Linking vitamin D status, executive functioning and self-perceived mental health in adolescents through multivariate analysis: A randomized double-blind placebo control trial.
Scand J Psychol. 2017 Apr;58(2):123-130. doi: 10.1111/sjop.12353.
1520 IU of vitamin D daily Jan-April
See also VitaminDWiki
- Cognition and vitamin D – summary of expert opinions – July 2014
- Cognition declined somewhat if low vitamin D – March 2014
- Cognitive Impairment 2.4X more likely if low vitamin D – meta-analysis July 2012
- Cognitive Impairment 1.8 times more likely if low Omega-3– Oct 2016
- Better memory if take lots of vitamin D (senior rats) – May 2015
- Sustained brain attention appears to vary with vitamin D levels – March 2016
- UVB added in classroom reduced cavities, increased height, increased academics. etc
Increased UVB ==> increased Vitamin D ==> increased academic performance
Grung B1, Sandvik AM2, Hjelle K3, Dahl L4, Frøyland L4, Nygård I5, Hansen AL3,6.
1 Department of Chemistry, University of Bergen, Allégaten 41, 5007, Bergen, Norway.
2 Norwegian Police University College, Helgeroveien 9, 3291, Stavern, Norway.
3 Department of Clinical Psychology, University of Bergen, Christiesgt. 12, 5015, Bergen, Norway.
4 National Institute of Nutrition and Seafood Research (NIFES), PO Box 2029, Nordnes, 5817, Bergen, Norway.
5 Department of Biomedical Laboratory Sciences and Chemical Engineering, Bergen University College.
6 Centre for Research and Education in Forensic Psychiatry, Haukeland University Hospital, Bergen, Norway.
The aim of the present randomized double-blind placebo control trial was to investigate if vitamin D supplementation had an effect on vitamin D status, executive functioning and self-perceived mental health in a group of Norwegian adolescents during winter time.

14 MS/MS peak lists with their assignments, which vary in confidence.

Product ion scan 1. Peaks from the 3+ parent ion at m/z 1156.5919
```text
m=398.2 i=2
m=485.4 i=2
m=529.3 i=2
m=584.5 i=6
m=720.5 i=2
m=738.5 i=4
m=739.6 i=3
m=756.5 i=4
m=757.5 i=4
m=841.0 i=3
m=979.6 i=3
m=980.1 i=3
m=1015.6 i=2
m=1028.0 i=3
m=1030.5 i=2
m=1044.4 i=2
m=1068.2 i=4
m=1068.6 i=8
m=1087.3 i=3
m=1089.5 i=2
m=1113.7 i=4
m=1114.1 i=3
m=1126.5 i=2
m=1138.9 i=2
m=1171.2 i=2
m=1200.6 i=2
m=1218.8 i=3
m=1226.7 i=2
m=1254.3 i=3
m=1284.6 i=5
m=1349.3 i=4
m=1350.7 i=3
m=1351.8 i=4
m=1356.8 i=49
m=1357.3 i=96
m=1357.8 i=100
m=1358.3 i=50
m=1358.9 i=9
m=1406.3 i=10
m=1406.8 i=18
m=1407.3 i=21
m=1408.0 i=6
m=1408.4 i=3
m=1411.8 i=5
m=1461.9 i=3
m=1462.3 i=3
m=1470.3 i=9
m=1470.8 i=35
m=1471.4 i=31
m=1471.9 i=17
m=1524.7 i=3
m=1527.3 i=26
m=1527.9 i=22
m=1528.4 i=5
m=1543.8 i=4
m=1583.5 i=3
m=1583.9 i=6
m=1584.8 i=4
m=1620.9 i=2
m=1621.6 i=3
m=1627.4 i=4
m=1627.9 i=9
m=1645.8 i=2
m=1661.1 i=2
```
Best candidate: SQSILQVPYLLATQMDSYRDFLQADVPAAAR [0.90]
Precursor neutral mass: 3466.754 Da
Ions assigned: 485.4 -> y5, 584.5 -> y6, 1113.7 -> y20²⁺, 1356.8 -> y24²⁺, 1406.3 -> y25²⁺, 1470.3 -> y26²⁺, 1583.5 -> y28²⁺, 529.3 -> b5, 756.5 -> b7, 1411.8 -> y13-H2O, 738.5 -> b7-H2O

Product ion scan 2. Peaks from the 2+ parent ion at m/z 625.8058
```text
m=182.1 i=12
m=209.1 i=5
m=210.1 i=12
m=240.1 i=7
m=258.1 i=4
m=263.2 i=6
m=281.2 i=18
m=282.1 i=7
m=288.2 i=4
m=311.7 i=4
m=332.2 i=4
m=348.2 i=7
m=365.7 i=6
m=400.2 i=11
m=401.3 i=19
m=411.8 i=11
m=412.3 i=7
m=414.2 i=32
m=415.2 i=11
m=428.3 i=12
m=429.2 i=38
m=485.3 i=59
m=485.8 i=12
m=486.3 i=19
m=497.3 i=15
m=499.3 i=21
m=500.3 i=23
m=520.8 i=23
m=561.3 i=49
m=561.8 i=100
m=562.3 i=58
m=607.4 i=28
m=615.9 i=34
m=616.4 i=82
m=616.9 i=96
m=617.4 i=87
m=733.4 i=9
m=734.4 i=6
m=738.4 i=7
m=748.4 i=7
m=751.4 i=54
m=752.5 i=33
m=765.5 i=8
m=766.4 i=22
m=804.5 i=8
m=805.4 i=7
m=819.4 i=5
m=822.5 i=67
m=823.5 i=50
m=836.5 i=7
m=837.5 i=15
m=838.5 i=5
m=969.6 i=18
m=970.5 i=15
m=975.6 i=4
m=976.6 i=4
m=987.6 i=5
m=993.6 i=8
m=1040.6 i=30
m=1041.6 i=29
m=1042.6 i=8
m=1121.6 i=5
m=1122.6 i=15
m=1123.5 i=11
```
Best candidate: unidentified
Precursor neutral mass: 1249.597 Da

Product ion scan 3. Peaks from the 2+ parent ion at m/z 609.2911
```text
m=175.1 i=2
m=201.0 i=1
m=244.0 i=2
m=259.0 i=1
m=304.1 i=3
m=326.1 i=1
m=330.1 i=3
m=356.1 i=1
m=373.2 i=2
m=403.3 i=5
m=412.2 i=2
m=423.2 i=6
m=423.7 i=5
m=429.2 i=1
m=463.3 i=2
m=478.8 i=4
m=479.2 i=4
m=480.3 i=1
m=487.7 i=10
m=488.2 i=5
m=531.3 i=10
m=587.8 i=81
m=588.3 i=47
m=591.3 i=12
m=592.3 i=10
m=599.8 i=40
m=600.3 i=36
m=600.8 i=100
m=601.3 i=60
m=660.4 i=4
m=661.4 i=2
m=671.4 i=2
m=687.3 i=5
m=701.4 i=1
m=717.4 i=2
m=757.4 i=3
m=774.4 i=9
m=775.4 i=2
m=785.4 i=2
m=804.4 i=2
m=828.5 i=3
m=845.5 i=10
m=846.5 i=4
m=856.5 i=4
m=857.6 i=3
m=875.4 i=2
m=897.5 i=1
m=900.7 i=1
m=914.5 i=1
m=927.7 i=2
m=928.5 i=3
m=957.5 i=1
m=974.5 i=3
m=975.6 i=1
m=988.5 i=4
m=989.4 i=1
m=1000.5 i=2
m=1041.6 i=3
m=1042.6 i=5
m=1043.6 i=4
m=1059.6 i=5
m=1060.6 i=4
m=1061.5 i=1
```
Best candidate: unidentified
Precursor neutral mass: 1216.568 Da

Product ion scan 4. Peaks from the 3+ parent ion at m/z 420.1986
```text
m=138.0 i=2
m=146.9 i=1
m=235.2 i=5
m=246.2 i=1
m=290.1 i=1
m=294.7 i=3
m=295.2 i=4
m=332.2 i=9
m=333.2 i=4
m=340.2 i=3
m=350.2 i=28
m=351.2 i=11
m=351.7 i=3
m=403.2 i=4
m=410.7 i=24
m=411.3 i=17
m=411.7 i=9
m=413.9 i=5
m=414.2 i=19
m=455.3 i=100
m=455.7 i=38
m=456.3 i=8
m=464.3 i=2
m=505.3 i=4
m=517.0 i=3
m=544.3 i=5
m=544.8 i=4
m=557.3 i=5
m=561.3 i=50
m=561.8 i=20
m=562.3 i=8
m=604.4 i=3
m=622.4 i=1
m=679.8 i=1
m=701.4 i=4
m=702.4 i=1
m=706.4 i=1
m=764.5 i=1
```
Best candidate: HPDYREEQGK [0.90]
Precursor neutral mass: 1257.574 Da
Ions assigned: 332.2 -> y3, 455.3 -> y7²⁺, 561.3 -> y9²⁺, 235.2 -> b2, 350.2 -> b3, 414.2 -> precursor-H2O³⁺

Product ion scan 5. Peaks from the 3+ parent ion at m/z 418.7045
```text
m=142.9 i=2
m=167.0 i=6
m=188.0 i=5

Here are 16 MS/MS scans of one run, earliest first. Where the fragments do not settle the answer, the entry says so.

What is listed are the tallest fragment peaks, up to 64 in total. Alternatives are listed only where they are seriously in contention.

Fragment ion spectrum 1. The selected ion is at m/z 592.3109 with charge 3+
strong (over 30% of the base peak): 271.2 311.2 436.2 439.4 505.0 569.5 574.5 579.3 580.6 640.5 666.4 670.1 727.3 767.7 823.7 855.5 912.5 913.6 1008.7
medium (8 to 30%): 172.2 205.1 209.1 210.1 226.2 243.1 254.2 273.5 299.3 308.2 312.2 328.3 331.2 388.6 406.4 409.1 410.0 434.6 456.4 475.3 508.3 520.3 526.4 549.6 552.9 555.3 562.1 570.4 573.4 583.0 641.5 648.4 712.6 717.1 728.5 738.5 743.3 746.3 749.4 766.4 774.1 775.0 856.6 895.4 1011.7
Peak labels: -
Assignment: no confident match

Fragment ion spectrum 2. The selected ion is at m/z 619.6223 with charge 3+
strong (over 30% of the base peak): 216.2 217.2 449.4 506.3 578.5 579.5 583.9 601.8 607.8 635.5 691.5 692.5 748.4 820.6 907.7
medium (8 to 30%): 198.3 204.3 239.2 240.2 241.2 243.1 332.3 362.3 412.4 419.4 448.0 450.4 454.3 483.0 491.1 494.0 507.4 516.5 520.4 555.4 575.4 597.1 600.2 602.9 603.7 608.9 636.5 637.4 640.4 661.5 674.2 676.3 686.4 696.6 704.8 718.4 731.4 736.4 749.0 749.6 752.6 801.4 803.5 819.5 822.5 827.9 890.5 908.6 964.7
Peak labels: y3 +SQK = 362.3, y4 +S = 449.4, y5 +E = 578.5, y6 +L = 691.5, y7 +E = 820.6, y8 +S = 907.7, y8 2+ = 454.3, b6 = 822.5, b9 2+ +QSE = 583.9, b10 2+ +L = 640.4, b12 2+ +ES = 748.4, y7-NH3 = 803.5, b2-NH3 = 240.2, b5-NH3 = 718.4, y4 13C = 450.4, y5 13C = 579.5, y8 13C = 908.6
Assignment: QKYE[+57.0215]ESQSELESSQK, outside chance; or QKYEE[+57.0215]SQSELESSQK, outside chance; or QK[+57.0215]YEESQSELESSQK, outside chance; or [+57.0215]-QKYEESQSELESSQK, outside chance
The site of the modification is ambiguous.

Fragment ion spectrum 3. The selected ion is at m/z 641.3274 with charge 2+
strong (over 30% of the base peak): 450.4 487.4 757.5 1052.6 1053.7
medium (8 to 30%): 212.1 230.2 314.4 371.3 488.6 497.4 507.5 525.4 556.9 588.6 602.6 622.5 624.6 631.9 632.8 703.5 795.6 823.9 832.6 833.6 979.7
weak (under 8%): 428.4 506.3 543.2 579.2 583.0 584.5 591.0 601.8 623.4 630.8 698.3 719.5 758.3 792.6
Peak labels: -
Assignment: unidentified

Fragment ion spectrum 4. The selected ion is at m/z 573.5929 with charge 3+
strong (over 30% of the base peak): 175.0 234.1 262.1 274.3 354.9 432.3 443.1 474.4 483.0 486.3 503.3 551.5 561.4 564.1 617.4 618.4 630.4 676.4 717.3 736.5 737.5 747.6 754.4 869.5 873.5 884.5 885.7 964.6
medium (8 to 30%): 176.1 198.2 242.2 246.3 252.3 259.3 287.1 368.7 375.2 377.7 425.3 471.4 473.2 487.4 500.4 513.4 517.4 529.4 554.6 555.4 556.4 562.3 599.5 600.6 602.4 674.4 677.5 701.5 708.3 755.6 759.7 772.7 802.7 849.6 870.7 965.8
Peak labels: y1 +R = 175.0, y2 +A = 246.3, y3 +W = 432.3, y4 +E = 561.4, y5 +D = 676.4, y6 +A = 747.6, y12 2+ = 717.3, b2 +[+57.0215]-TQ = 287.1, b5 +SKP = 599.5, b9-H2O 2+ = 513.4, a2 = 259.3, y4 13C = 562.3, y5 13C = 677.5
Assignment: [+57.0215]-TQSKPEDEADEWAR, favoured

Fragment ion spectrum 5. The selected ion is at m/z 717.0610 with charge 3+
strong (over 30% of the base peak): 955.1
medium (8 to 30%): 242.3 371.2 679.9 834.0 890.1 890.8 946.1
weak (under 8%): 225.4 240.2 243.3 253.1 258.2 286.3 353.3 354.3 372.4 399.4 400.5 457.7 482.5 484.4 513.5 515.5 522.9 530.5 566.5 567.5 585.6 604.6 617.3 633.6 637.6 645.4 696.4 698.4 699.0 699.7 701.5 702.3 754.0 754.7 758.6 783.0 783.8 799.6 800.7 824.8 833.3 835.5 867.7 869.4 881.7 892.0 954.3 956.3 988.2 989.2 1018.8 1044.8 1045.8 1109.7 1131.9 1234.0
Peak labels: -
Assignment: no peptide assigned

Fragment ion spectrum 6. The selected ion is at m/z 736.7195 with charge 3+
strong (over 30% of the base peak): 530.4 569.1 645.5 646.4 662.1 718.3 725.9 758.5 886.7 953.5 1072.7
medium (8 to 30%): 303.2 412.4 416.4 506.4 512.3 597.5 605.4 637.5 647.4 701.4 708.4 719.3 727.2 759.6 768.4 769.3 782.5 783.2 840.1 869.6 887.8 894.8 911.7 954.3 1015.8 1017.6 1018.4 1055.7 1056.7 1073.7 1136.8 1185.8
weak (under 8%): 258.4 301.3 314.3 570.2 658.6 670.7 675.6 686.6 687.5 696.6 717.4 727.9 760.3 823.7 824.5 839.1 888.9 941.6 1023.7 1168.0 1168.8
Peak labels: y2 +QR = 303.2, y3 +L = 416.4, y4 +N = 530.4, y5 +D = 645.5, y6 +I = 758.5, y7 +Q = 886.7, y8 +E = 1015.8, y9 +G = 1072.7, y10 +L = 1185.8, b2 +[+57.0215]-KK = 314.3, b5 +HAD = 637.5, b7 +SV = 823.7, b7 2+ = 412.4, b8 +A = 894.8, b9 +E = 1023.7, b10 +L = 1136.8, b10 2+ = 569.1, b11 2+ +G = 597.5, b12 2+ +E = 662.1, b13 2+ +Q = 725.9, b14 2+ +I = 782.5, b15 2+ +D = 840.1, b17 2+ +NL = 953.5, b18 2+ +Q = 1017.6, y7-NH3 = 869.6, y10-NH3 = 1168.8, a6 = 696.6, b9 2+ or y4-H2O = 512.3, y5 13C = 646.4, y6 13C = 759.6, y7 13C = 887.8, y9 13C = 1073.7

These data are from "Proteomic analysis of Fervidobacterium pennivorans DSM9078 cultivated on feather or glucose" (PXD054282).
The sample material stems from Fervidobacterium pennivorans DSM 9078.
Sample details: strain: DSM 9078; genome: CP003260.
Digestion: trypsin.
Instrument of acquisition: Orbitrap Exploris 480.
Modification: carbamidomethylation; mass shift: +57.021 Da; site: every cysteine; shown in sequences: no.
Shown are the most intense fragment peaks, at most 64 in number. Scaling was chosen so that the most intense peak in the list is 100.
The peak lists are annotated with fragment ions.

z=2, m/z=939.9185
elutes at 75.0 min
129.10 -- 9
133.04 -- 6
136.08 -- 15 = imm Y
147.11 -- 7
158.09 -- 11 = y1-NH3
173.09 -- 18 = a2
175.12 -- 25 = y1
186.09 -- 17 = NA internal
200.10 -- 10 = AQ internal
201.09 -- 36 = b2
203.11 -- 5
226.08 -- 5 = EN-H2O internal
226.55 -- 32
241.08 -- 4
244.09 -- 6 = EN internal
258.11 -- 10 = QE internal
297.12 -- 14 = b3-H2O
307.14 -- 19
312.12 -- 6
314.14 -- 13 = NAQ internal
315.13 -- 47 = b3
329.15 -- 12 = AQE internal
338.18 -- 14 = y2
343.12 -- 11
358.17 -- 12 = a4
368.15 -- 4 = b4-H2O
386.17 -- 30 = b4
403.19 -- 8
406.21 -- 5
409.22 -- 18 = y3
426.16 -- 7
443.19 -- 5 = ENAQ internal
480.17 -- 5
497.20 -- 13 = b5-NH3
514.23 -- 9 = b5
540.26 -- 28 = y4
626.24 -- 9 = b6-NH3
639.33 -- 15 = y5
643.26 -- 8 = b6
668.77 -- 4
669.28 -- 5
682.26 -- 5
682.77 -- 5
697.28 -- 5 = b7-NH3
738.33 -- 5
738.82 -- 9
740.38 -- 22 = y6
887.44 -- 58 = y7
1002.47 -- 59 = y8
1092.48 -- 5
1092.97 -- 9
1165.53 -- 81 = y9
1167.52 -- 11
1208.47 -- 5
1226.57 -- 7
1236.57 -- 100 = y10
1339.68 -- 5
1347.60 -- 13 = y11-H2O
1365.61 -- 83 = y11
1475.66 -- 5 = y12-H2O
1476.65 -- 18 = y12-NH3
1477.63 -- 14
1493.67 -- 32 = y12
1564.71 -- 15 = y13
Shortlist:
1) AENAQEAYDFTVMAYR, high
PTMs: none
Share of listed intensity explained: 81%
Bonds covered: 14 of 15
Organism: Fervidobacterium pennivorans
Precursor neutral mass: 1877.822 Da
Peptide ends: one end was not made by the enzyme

Fifty adolescents were randomly assigned into an intervention group (vitamin D pearls) or a control group (placebo pearls). Before (pre-test in December/January) and after (post-test in April/May) the intervention period the participants were exposed to a test procedure, consisting of blood draw, completion of cognitive tests (Tower of Hanoi and Tower of London), and the Youth Self-report version of the Child Behavior Checklist. Multivariate data analysis showed that participants with low vitamin D status scored worse on the Tower of London tests and the more difficult sub-tasks on the Tower of Hanoi tests. They also had a tendency to report higher frequency of externalizing behavior problems and attention deficit. At pre-test, the overall mean vitamin D status measured as 25-hydroxy vitamin D was 42 nmol/L, defining deficiency (Intervention group = 44 nmol/L, Control group = 39 nmol/L).
However, vitamin D supplementation caused a significant increase in vitamin D status resulting in a sufficient level in the Intervention group at post-test (mean 62 nmol/L). The results also revealed that the intervention group improved their performance on the most demanding sub-tasks on the ToH. Overall, the study indicates that vitamin D status in adolescents may be important for both executive functioning and mental health.
PMID: 28252190 DOI: 10.1111/sjop.12353